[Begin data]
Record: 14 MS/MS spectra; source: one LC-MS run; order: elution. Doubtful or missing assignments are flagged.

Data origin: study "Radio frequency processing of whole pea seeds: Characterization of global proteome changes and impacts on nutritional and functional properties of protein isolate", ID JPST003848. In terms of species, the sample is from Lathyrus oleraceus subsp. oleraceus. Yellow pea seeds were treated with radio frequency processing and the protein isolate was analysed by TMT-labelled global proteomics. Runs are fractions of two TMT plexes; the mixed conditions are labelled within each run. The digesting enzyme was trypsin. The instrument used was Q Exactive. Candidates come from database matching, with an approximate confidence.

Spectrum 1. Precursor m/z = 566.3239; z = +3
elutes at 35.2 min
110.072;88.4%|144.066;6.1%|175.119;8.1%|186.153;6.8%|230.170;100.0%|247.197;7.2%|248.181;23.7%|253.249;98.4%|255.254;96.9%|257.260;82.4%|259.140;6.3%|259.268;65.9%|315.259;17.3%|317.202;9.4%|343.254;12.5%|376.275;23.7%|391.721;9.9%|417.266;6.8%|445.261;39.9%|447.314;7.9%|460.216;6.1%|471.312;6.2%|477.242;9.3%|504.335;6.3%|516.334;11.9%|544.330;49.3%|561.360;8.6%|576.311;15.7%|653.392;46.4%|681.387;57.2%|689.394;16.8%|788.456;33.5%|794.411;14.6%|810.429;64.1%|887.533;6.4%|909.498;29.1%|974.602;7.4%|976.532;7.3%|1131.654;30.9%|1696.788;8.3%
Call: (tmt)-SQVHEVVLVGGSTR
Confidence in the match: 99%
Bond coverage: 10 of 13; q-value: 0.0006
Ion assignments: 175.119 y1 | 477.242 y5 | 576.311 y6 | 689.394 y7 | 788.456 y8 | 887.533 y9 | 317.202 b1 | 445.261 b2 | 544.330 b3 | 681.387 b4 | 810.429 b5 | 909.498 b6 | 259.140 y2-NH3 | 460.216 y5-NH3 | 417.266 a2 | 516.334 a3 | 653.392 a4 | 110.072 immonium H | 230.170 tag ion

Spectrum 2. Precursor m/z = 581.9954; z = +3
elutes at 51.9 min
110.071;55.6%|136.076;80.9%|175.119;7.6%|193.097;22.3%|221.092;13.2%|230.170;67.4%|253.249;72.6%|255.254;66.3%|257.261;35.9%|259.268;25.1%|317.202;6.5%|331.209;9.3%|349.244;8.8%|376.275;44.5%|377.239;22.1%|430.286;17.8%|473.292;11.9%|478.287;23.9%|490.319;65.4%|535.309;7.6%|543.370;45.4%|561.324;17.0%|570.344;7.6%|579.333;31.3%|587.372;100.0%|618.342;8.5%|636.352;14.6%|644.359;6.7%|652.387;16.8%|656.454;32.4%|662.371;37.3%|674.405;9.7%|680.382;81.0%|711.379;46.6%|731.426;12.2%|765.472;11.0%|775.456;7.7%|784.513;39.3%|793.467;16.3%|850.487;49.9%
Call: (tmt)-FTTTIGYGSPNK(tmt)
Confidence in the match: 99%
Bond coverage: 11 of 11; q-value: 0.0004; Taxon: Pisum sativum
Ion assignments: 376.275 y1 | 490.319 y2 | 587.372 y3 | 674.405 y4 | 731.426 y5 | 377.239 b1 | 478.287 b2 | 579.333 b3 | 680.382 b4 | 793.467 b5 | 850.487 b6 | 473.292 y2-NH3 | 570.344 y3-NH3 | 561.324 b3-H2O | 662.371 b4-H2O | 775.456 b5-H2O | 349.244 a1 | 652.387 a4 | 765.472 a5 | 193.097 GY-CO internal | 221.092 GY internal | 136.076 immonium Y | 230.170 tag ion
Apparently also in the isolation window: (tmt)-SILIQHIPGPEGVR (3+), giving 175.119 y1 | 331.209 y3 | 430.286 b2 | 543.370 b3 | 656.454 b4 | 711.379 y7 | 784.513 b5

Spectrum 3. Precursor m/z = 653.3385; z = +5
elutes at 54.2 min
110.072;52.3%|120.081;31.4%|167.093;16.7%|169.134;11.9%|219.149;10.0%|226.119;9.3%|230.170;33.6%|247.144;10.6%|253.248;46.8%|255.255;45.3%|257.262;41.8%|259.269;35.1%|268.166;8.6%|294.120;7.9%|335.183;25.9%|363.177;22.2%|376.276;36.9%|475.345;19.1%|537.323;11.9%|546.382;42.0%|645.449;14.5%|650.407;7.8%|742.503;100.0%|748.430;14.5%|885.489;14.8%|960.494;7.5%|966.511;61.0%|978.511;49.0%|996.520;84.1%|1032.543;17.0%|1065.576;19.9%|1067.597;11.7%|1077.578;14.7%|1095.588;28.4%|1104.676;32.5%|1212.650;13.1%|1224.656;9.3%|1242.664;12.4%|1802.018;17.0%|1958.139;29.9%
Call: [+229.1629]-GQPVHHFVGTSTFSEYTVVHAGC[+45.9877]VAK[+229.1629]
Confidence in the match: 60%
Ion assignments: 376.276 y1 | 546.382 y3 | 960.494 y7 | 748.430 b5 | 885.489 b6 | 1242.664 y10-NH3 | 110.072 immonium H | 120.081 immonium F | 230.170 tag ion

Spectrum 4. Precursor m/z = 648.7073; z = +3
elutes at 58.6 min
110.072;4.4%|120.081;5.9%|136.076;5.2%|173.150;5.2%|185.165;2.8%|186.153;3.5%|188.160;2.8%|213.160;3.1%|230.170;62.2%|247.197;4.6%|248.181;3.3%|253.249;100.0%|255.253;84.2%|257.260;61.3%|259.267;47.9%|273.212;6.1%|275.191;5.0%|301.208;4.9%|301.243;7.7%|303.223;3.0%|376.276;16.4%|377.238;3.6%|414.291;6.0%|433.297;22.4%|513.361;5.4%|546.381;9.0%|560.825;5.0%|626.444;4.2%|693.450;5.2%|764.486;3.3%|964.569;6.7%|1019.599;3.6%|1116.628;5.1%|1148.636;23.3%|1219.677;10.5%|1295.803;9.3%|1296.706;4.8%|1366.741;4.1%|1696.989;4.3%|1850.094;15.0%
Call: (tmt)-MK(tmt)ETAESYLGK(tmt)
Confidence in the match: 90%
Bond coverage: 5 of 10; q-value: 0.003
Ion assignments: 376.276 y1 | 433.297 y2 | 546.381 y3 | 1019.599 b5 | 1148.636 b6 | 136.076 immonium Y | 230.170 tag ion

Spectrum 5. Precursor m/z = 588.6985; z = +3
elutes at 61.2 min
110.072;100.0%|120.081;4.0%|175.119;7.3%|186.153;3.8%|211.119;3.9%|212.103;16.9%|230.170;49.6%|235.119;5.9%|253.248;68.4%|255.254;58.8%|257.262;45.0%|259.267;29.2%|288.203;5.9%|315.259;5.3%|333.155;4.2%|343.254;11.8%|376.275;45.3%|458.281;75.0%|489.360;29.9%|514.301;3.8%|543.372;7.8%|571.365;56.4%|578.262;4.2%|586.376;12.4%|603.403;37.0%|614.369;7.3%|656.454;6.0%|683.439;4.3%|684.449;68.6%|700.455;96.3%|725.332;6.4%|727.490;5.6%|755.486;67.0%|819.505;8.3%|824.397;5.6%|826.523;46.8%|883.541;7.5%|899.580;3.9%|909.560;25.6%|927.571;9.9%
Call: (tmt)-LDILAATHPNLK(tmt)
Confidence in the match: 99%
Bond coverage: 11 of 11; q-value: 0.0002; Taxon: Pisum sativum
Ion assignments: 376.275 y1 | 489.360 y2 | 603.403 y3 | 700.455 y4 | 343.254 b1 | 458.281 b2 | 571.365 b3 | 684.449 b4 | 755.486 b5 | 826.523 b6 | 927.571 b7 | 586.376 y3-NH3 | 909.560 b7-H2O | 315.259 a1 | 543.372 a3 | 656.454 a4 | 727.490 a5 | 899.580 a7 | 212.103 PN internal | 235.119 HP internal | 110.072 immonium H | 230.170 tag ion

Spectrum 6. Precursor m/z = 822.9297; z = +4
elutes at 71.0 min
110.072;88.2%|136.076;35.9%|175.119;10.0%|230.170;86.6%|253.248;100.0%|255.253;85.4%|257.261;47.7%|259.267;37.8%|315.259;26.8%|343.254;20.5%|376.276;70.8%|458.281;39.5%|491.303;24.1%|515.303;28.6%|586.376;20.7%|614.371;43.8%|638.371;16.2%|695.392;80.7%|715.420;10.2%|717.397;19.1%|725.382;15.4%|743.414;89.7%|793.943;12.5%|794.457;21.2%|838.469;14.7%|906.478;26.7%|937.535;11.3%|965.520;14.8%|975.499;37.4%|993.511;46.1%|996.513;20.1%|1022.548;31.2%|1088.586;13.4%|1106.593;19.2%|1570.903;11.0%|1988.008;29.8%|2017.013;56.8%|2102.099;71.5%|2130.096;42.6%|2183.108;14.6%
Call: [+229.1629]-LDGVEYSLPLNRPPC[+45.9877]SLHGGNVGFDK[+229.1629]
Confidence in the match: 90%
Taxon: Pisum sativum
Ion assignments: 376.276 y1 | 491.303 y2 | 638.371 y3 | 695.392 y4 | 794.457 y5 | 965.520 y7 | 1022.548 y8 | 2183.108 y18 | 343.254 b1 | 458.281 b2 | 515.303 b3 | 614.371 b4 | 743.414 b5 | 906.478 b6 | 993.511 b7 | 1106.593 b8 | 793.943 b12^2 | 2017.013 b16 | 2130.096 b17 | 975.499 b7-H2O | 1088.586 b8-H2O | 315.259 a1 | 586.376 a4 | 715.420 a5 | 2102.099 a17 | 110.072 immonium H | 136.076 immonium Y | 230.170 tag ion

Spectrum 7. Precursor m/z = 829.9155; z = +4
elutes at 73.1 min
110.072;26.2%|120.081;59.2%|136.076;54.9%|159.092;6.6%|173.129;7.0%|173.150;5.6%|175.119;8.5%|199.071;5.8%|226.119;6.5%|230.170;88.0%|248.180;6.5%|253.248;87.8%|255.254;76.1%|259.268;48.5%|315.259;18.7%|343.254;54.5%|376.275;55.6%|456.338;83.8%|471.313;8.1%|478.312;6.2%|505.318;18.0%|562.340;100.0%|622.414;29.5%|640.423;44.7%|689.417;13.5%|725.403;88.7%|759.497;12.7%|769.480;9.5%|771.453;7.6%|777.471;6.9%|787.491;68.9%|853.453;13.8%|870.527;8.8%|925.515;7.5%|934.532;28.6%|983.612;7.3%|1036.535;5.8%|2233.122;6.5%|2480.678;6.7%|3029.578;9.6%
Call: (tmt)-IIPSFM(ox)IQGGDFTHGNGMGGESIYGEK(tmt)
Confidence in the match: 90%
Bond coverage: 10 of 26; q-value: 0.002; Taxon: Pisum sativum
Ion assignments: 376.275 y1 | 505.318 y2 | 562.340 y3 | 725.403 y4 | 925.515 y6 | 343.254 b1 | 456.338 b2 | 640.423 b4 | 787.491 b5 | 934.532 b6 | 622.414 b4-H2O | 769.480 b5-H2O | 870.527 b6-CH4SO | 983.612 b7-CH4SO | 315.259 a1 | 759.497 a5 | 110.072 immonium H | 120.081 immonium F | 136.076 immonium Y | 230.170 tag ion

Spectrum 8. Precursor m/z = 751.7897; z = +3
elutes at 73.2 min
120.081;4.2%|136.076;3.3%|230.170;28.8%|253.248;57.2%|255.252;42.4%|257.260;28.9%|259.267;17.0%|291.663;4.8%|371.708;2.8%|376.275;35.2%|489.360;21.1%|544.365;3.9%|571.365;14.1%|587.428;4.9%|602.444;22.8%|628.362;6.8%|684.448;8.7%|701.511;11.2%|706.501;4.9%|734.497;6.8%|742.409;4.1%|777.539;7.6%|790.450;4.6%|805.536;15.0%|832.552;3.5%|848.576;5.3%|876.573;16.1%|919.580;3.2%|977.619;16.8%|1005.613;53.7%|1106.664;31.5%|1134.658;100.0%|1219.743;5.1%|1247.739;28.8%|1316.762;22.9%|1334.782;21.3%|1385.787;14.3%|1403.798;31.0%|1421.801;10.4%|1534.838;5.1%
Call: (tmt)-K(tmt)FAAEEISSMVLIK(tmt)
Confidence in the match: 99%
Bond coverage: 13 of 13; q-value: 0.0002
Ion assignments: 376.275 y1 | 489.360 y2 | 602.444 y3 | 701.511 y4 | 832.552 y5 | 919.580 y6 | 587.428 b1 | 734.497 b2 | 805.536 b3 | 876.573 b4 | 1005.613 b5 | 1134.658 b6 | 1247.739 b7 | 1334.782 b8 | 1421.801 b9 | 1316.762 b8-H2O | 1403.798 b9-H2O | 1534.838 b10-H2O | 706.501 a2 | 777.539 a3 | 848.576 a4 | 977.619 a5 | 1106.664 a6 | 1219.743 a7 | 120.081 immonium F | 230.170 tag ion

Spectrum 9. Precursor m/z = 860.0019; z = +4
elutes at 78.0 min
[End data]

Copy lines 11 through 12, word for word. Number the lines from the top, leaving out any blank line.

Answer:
elutes at 51.9 min
110.071;55.6%|136.076;80.9%|175.119;7.6%|193.097;22.3%|221.092;13.2%|230.170;67.4%|253.249;72.6%|255.254;66.3%|257.261;35.9%|259.268;25.1%|317.202;6.5%|331.209;9.3%|349.244;8.8%|376.275;44.5%|377.239;22.1%|430.286;17.8%|473.292;11.9%|478.287;23.9%|490.319;65.4%|535.309;7.6%|543.370;45.4%|561.324;17.0%|570.344;7.6%|579.333;31.3%|587.372;100.0%|618.342;8.5%|636.352;14.6%|644.359;6.7%|652.387;16.8%|656.454;32.4%|662.371;37.3%|674.405;9.7%|680.382;81.0%|711.379;46.6%|731.426;12.2%|765.472;11.0%|775.456;7.7%|784.513;39.3%|793.467;16.3%|850.487;49.9%